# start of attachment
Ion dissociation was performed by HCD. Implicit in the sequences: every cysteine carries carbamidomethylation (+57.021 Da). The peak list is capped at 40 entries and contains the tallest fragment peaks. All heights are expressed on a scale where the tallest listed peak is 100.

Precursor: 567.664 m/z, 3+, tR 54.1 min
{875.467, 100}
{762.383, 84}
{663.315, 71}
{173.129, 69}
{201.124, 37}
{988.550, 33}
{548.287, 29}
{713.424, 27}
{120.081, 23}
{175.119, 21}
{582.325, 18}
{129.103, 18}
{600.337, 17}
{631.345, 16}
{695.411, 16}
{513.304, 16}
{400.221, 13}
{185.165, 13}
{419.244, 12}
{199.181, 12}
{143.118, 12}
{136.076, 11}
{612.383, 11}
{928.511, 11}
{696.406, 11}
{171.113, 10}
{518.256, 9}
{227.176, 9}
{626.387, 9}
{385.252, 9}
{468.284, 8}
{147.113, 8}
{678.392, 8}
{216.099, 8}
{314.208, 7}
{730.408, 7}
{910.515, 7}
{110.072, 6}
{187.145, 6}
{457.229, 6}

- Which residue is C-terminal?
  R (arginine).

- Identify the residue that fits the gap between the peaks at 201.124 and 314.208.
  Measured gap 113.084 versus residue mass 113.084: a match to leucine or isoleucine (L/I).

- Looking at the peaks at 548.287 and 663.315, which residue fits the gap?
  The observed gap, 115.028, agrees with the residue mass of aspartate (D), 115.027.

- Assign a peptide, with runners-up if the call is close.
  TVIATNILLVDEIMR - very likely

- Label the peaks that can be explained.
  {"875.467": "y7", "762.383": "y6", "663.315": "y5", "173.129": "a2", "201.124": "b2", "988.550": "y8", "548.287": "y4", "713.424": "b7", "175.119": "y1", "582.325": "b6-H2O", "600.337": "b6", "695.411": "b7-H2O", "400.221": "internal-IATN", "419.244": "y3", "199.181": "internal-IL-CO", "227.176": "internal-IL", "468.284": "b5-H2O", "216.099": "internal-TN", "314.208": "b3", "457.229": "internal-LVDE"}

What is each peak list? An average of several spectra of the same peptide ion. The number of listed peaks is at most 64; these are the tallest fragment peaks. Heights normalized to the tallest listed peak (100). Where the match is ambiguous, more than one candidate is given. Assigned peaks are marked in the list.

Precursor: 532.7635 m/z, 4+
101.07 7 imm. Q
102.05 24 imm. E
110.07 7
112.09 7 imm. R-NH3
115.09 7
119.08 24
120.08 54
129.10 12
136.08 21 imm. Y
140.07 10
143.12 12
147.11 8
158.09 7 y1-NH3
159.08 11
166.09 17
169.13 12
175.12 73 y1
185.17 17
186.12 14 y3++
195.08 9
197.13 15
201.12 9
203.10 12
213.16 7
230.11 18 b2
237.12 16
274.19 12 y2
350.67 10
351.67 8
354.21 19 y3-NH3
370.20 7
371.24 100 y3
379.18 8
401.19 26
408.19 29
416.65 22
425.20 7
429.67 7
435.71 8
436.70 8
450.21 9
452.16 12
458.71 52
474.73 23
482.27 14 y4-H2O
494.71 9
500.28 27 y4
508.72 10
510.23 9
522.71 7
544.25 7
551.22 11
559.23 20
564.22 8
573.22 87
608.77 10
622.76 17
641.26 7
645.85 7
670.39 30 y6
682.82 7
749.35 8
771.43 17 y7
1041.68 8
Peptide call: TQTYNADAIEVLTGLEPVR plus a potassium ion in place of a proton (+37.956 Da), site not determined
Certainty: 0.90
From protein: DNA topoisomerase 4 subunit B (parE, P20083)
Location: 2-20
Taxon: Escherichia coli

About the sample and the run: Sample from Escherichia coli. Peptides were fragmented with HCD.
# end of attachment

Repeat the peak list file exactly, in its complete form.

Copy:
Ion dissociation was performed by HCD. Implicit in the sequences: every cysteine carries carbamidomethylation (+57.021 Da). The peak list is capped at 40 entries and contains the tallest fragment peaks. All heights are expressed on a scale where the tallest listed peak is 100.

Precursor: 567.664 m/z, 3+, tR 54.1 min
{875.467, 100}
{762.383, 84}
{663.315, 71}
{173.129, 69}
{201.124, 37}
{988.550, 33}
{548.287, 29}
{713.424, 27}
{120.081, 23}
{175.119, 21}
{582.325, 18}
{129.103, 18}
{600.337, 17}
{631.345, 16}
{695.411, 16}
{513.304, 16}
{400.221, 13}
{185.165, 13}
{419.244, 12}
{199.181, 12}
{143.118, 12}
{136.076, 11}
{612.383, 11}
{928.511, 11}
{696.406, 11}
{171.113, 10}
{518.256, 9}
{227.176, 9}
{626.387, 9}
{385.252, 9}
{468.284, 8}
{147.113, 8}
{678.392, 8}
{216.099, 8}
{314.208, 7}
{730.408, 7}
{910.515, 7}
{110.072, 6}
{187.145, 6}
{457.229, 6}

- Which residue is C-terminal?
  R (arginine).

- Identify the residue that fits the gap between the peaks at 201.124 and 314.208.
  Measured gap 113.084 versus residue mass 113.084: a match to leucine or isoleucine (L/I).

- Looking at the peaks at 548.287 and 663.315, which residue fits the gap?
  The observed gap, 115.028, agrees with the residue mass of aspartate (D), 115.027.

- Assign a peptide, with runners-up if the call is close.
  TVIATNILLVDEIMR - very likely

- Label the peaks that can be explained.
  {"875.467": "y7", "762.383": "y6", "663.315": "y5", "173.129": "a2", "201.124": "b2", "988.550": "y8", "548.287": "y4", "713.424": "b7", "175.119": "y1", "582.325": "b6-H2O", "600.337": "b6", "695.411": "b7-H2O", "400.221": "internal-IATN", "419.244": "y3", "199.181": "internal-IL-CO", "227.176": "internal-IL", "468.284": "b5-H2O", "216.099": "internal-TN", "314.208": "b3", "457.229": "internal-LVDE"}

What is each peak list? An average of several spectra of the same peptide ion. The number of listed peaks is at most 64; these are the tallest fragment peaks. Heights normalized to the tallest listed peak (100). Where the match is ambiguous, more than one candidate is given. Assigned peaks are marked in the list.

Precursor: 532.7635 m/z, 4+
101.07 7 imm. Q
102.05 24 imm. E
110.07 7
112.09 7 imm. R-NH3
115.09 7
119.08 24
120.08 54
129.10 12
136.08 21 imm. Y
140.07 10
143.12 12
147.11 8
158.09 7 y1-NH3
159.08 11
166.09 17
169.13 12
175.12 73 y1
185.17 17
186.12 14 y3++
195.08 9
197.13 15
201.12 9
203.10 12
213.16 7
230.11 18 b2
237.12 16
274.19 12 y2
350.67 10
351.67 8
354.21 19 y3-NH3
370.20 7
371.24 100 y3
379.18 8
401.19 26
408.19 29
416.65 22
425.20 7
429.67 7
435.71 8
436.70 8
450.21 9
452.16 12
458.71 52
474.73 23
482.27 14 y4-H2O
494.71 9
500.28 27 y4
508.72 10
510.23 9
522.71 7
544.25 7
551.22 11
559.23 20
564.22 8
573.22 87
608.77 10
622.76 17
641.26 7
645.85 7
670.39 30 y6
682.82 7
749.35 8
771.43 17 y7
1041.68 8
Peptide call: TQTYNADAIEVLTGLEPVR plus a potassium ion in place of a proton (+37.956 Da), site not determined
Certainty: 0.90
From protein: DNA topoisomerase 4 subunit B (parE, P20083)
Location: 2-20
Taxon: Escherichia coli

About the sample and the run: Sample from Escherichia coli. Peptides were fragmented with HCD.